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Orchestra-Variations on a Theme of Paganini

About the Work

Quick Look Composer: Blacher
Program note originally written for the following performance:
National Symphony Orchestra: Marek Janowski, conductor / Arabella Steinbacher, violin, plays Beethoven Mar. 28 - 30, 2013
© Peter Laki

Highly respected as a composer and teacher in Germany, where he lived from the age of nineteen until his death 53years later, Boris Blacher never achieved the international renown he deserved. Yet his colorful, witty, and perfectly crafted scores are worth hearing more often. Surely, there were not many composers who would have been able to see new possibilities in the 24th caprice for solo violin by Niccolò Paganini (1782-1840), who had earlier inspired the likes of Brahms, Liszt, Rachmaninoff, and Lutoslawski. (Blacher, however, was not the last to make use of the famous theme: American composer Lowell Liebermann wrote his own Paganini Rhapsody for piano and orchestra in 2001.)

Blacher's catalog contains several successful operas and ballets as well as numerous orchestral and chamber works, in which one may detect influences of Stravinsky and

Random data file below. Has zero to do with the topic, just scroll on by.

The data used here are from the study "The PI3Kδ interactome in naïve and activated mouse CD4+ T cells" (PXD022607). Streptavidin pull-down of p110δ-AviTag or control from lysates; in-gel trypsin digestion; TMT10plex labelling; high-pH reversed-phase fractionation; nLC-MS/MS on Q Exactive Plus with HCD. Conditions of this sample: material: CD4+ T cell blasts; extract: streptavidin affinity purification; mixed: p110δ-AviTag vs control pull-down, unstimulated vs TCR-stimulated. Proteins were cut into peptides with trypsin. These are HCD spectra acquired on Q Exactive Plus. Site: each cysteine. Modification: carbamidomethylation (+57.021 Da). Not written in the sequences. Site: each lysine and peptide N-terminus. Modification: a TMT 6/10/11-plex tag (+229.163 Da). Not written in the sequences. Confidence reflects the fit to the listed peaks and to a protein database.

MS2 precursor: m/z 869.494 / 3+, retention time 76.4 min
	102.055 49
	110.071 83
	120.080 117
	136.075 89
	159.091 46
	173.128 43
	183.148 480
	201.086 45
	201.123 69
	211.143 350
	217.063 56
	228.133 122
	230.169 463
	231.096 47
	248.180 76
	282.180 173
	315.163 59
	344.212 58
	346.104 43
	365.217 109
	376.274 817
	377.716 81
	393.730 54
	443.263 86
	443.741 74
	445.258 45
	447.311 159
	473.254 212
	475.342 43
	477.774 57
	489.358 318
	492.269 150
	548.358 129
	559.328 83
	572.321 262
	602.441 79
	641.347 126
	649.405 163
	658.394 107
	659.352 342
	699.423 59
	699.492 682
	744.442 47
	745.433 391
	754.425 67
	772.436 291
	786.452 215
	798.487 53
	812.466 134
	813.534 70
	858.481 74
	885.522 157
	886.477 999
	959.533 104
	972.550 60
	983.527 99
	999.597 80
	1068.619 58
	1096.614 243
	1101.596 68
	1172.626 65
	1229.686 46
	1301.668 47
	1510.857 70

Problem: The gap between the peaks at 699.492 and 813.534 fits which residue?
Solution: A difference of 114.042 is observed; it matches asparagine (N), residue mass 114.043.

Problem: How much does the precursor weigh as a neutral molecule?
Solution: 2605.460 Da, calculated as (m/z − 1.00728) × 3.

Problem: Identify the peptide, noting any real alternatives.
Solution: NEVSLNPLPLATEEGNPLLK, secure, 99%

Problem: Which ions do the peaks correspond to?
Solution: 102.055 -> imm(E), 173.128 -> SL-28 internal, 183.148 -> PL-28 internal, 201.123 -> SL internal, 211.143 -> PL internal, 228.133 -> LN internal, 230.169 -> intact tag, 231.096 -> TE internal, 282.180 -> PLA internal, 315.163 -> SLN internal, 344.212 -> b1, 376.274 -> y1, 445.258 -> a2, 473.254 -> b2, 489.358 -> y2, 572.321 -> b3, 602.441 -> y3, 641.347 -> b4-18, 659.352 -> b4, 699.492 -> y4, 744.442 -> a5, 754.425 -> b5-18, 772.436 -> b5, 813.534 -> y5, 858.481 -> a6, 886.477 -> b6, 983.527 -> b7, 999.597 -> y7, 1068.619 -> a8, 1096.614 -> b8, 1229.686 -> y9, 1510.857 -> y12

jazz. He is chiefly remembered today for his Paganini variations, which have been recorded several times over the years.

German musicologist H. H. Stuckenschmidt (1901-1988) offered a succinct but penetrating discussion of the work in his German-language book on the composer, first published in 1963:

[Blacher] wrote 16 variations, and in each one the theme is split up, shown in a new light, analyzed and alienated in rhythm and meter, and reduced to a skeleton. The modest harmonic vocabulary of the theme may be slightly expanded, and the musical processes transferred into distant registers as the time signatures go through extreme changes. Each orchestral section, and almost every single player within the sections, takes turns in the limelight either in solos or in chamber groupings; canonic and concerto-like forms of the greatest complexity are introduced with an effortless ease that erases every trace of academicism. Among the greatest compositional tours de force are Variation 13 with its seven-part canon for woodwind and brass; one of the most elegant ideas is the clarinet tango over the perfect fifth D-A as a double pedal (Variation 15). The Prestissimo of the last variation is the summit of agility and virtuosity in sound. Over each measure of this score, which is free from all ballast, there hovers an iridescent light; the music has the tender transparency of certain kinds of fish, in which one may see through skin and flesh all the way to the spinal column...